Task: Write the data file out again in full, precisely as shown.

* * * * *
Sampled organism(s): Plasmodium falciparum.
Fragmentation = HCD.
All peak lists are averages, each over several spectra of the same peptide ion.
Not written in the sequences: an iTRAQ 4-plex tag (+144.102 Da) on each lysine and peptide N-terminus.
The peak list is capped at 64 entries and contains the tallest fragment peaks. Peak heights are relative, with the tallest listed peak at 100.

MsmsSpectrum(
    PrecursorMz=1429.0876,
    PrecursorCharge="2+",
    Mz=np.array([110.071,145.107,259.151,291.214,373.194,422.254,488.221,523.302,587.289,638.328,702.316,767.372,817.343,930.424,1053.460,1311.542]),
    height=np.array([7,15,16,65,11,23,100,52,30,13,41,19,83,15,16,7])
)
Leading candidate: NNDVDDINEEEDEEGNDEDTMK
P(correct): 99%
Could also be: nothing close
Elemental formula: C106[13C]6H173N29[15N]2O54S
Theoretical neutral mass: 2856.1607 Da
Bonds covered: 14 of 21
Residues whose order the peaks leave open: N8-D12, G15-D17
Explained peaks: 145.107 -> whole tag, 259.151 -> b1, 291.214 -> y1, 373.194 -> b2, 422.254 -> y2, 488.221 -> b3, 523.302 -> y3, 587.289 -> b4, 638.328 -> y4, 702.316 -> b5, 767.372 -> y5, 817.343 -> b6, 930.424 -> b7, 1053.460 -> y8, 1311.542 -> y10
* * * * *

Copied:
Sampled organism(s): Plasmodium falciparum.
Fragmentation = HCD.
All peak lists are averages, each over several spectra of the same peptide ion.
Not written in the sequences: an iTRAQ 4-plex tag (+144.102 Da) on each lysine and peptide N-terminus.
The peak list is capped at 64 entries and contains the tallest fragment peaks. Peak heights are relative, with the tallest listed peak at 100.

MsmsSpectrum(
    PrecursorMz=1429.0876,
    PrecursorCharge="2+",
    Mz=np.array([110.071,145.107,259.151,291.214,373.194,422.254,488.221,523.302,587.289,638.328,702.316,767.372,817.343,930.424,1053.460,1311.542]),
    height=np.array([7,15,16,65,11,23,100,52,30,13,41,19,83,15,16,7])
)
Leading candidate: NNDVDDINEEEDEEGNDEDTMK
P(correct): 99%
Could also be: nothing close
Elemental formula: C106[13C]6H173N29[15N]2O54S
Theoretical neutral mass: 2856.1607 Da
Bonds covered: 14 of 21
Residues whose order the peaks leave open: N8-D12, G15-D17
Explained peaks: 145.107 -> whole tag, 259.151 -> b1, 291.214 -> y1, 373.194 -> b2, 422.254 -> y2, 488.221 -> b3, 523.302 -> y3, 587.289 -> b4, 638.328 -> y4, 702.316 -> b5, 767.372 -> y5, 817.343 -> b6, 930.424 -> b7, 1053.460 -> y8, 1311.542 -> y10